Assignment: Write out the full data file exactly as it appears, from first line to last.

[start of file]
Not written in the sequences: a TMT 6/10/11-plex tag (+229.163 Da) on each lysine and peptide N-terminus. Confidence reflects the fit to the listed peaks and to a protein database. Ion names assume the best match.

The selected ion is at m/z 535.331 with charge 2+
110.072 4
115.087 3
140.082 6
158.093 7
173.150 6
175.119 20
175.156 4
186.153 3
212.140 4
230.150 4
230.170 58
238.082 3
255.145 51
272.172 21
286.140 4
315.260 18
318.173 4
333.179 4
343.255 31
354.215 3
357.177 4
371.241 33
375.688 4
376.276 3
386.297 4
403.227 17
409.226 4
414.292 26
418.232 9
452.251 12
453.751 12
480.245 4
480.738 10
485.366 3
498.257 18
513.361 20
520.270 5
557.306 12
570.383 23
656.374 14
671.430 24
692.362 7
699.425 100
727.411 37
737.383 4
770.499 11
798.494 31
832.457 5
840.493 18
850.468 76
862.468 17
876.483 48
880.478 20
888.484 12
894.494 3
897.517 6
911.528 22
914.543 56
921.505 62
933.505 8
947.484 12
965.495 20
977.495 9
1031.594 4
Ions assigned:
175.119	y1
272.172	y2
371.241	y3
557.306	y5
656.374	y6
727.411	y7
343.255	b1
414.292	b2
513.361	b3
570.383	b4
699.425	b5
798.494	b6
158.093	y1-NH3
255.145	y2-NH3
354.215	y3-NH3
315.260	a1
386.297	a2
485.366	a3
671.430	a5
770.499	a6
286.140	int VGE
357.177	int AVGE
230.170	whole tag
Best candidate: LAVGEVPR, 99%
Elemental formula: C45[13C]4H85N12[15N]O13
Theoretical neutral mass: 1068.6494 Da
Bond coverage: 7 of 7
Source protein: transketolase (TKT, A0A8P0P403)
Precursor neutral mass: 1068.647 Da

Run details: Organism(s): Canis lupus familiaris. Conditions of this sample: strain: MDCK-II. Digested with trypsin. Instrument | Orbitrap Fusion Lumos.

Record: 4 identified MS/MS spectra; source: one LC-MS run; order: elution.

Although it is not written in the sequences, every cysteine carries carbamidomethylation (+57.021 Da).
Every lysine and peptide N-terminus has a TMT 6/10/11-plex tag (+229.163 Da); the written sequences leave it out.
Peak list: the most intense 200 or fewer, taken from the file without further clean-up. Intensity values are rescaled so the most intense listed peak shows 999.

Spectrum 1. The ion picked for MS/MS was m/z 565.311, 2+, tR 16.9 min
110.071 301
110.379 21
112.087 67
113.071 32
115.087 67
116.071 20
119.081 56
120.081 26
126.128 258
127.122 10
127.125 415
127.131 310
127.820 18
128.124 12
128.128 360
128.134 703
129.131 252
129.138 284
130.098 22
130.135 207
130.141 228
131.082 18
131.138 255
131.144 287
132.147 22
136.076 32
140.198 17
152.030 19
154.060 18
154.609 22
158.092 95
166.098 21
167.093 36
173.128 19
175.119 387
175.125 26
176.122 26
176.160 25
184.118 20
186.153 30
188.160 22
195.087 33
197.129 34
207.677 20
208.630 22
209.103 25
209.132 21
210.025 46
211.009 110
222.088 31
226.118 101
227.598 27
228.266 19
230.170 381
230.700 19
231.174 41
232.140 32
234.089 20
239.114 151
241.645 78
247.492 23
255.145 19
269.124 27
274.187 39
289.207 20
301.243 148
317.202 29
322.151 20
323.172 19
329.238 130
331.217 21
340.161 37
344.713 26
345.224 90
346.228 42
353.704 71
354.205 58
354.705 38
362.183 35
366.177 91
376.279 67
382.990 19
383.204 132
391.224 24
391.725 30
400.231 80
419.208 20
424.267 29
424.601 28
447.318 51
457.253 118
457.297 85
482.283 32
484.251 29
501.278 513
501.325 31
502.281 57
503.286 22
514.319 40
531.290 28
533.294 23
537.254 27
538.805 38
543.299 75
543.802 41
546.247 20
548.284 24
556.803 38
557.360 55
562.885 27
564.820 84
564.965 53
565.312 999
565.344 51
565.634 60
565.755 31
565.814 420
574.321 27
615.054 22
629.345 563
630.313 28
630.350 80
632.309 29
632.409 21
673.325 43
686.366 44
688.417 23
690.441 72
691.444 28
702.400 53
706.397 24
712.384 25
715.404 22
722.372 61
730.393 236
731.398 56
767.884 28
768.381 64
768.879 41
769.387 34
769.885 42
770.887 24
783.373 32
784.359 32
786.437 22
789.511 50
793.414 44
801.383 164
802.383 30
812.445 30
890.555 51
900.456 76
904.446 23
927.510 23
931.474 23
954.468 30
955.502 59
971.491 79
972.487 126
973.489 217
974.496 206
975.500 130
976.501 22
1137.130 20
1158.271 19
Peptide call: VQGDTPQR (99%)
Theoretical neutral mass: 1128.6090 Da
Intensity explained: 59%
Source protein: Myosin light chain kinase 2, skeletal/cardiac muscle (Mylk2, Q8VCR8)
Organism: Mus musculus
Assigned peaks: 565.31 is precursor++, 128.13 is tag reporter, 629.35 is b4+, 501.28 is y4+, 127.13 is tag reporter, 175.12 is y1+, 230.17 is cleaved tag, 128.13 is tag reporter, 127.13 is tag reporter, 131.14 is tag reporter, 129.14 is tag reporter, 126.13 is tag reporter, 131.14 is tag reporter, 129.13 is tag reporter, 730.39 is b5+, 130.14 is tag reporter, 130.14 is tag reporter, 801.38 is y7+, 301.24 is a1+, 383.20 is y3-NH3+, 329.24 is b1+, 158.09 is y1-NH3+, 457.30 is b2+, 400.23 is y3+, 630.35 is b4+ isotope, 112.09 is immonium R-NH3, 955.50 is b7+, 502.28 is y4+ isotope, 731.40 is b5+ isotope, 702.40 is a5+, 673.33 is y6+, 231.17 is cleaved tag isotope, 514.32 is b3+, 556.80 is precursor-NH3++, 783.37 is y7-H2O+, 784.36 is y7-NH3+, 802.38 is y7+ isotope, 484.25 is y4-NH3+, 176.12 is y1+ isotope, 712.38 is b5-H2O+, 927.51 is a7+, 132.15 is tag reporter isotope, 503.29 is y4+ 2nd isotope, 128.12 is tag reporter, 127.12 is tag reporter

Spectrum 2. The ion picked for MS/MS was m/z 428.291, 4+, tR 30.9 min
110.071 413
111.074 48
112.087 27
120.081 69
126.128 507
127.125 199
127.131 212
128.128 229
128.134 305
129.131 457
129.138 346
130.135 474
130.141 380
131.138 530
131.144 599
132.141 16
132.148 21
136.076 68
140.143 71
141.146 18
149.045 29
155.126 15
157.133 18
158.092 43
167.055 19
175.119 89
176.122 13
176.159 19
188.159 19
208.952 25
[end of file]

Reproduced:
Not written in the sequences: a TMT 6/10/11-plex tag (+229.163 Da) on each lysine and peptide N-terminus. Confidence reflects the fit to the listed peaks and to a protein database. Ion names assume the best match.

The selected ion is at m/z 535.331 with charge 2+
110.072 4
115.087 3
140.082 6
158.093 7
173.150 6
175.119 20
175.156 4
186.153 3
212.140 4
230.150 4
230.170 58
238.082 3
255.145 51
272.172 21
286.140 4
315.260 18
318.173 4
333.179 4
343.255 31
354.215 3
357.177 4
371.241 33
375.688 4
376.276 3
386.297 4
403.227 17
409.226 4
414.292 26
418.232 9
452.251 12
453.751 12
480.245 4
480.738 10
485.366 3
498.257 18
513.361 20
520.270 5
557.306 12
570.383 23
656.374 14
671.430 24
692.362 7
699.425 100
727.411 37
737.383 4
770.499 11
798.494 31
832.457 5
840.493 18
850.468 76
862.468 17
876.483 48
880.478 20
888.484 12
894.494 3
897.517 6
911.528 22
914.543 56
921.505 62
933.505 8
947.484 12
965.495 20
977.495 9
1031.594 4
Ions assigned:
175.119	y1
272.172	y2
371.241	y3
557.306	y5
656.374	y6
727.411	y7
343.255	b1
414.292	b2
513.361	b3
570.383	b4
699.425	b5
798.494	b6
158.093	y1-NH3
255.145	y2-NH3
354.215	y3-NH3
315.260	a1
386.297	a2
485.366	a3
671.430	a5
770.499	a6
286.140	int VGE
357.177	int AVGE
230.170	whole tag
Best candidate: LAVGEVPR, 99%
Elemental formula: C45[13C]4H85N12[15N]O13
Theoretical neutral mass: 1068.6494 Da
Bond coverage: 7 of 7
Source protein: transketolase (TKT, A0A8P0P403)
Precursor neutral mass: 1068.647 Da

Run details: Organism(s): Canis lupus familiaris. Conditions of this sample: strain: MDCK-II. Digested with trypsin. Instrument | Orbitrap Fusion Lumos.

Record: 4 identified MS/MS spectra; source: one LC-MS run; order: elution.

Although it is not written in the sequences, every cysteine carries carbamidomethylation (+57.021 Da).
Every lysine and peptide N-terminus has a TMT 6/10/11-plex tag (+229.163 Da); the written sequences leave it out.
Peak list: the most intense 200 or fewer, taken from the file without further clean-up. Intensity values are rescaled so the most intense listed peak shows 999.

Spectrum 1. The ion picked for MS/MS was m/z 565.311, 2+, tR 16.9 min
110.071 301
110.379 21
112.087 67
113.071 32
115.087 67
116.071 20
119.081 56
120.081 26
126.128 258
127.122 10
127.125 415
127.131 310
127.820 18
128.124 12
128.128 360
128.134 703
129.131 252
129.138 284
130.098 22
130.135 207
130.141 228
131.082 18
131.138 255
131.144 287
132.147 22
136.076 32
140.198 17
152.030 19
154.060 18
154.609 22
158.092 95
166.098 21
167.093 36
173.128 19
175.119 387
175.125 26
176.122 26
176.160 25
184.118 20
186.153 30
188.160 22
195.087 33
197.129 34
207.677 20
208.630 22
209.103 25
209.132 21
210.025 46
211.009 110
222.088 31
226.118 101
227.598 27
228.266 19
230.170 381
230.700 19
231.174 41
232.140 32
234.089 20
239.114 151
241.645 78
247.492 23
255.145 19
269.124 27
274.187 39
289.207 20
301.243 148
317.202 29
322.151 20
323.172 19
329.238 130
331.217 21
340.161 37
344.713 26
345.224 90
346.228 42
353.704 71
354.205 58
354.705 38
362.183 35
366.177 91
376.279 67
382.990 19
383.204 132
391.224 24
391.725 30
400.231 80
419.208 20
424.267 29
424.601 28
447.318 51
457.253 118
457.297 85
482.283 32
484.251 29
501.278 513
501.325 31
502.281 57
503.286 22
514.319 40
531.290 28
533.294 23
537.254 27
538.805 38
543.299 75
543.802 41
546.247 20
548.284 24
556.803 38
557.360 55
562.885 27
564.820 84
564.965 53
565.312 999
565.344 51
565.634 60
565.755 31
565.814 420
574.321 27
615.054 22
629.345 563
630.313 28
630.350 80
632.309 29
632.409 21
673.325 43
686.366 44
688.417 23
690.441 72
691.444 28
702.400 53
706.397 24
712.384 25
715.404 22
722.372 61
730.393 236
731.398 56
767.884 28
768.381 64
768.879 41
769.387 34
769.885 42
770.887 24
783.373 32
784.359 32
786.437 22
789.511 50
793.414 44
801.383 164
802.383 30
812.445 30
890.555 51
900.456 76
904.446 23
927.510 23
931.474 23
954.468 30
955.502 59
971.491 79
972.487 126
973.489 217
974.496 206
975.500 130
976.501 22
1137.130 20
1158.271 19
Peptide call: VQGDTPQR (99%)
Theoretical neutral mass: 1128.6090 Da
Intensity explained: 59%
Source protein: Myosin light chain kinase 2, skeletal/cardiac muscle (Mylk2, Q8VCR8)
Organism: Mus musculus
Assigned peaks: 565.31 is precursor++, 128.13 is tag reporter, 629.35 is b4+, 501.28 is y4+, 127.13 is tag reporter, 175.12 is y1+, 230.17 is cleaved tag, 128.13 is tag reporter, 127.13 is tag reporter, 131.14 is tag reporter, 129.14 is tag reporter, 126.13 is tag reporter, 131.14 is tag reporter, 129.13 is tag reporter, 730.39 is b5+, 130.14 is tag reporter, 130.14 is tag reporter, 801.38 is y7+, 301.24 is a1+, 383.20 is y3-NH3+, 329.24 is b1+, 158.09 is y1-NH3+, 457.30 is b2+, 400.23 is y3+, 630.35 is b4+ isotope, 112.09 is immonium R-NH3, 955.50 is b7+, 502.28 is y4+ isotope, 731.40 is b5+ isotope, 702.40 is a5+, 673.33 is y6+, 231.17 is cleaved tag isotope, 514.32 is b3+, 556.80 is precursor-NH3++, 783.37 is y7-H2O+, 784.36 is y7-NH3+, 802.38 is y7+ isotope, 484.25 is y4-NH3+, 176.12 is y1+ isotope, 712.38 is b5-H2O+, 927.51 is a7+, 132.15 is tag reporter isotope, 503.29 is y4+ 2nd isotope, 128.12 is tag reporter, 127.12 is tag reporter

Spectrum 2. The ion picked for MS/MS was m/z 428.291, 4+, tR 30.9 min
110.071 413
111.074 48
112.087 27
120.081 69
126.128 507
127.125 199
127.131 212
128.128 229
128.134 305
129.131 457
129.138 346
130.135 474
130.141 380
131.138 530
131.144 599
132.141 16
132.148 21
136.076 68
140.143 71
141.146 18
149.045 29
155.126 15
157.133 18
158.092 43
167.055 19
175.119 89
176.122 13
176.159 19
188.159 19
208.952 25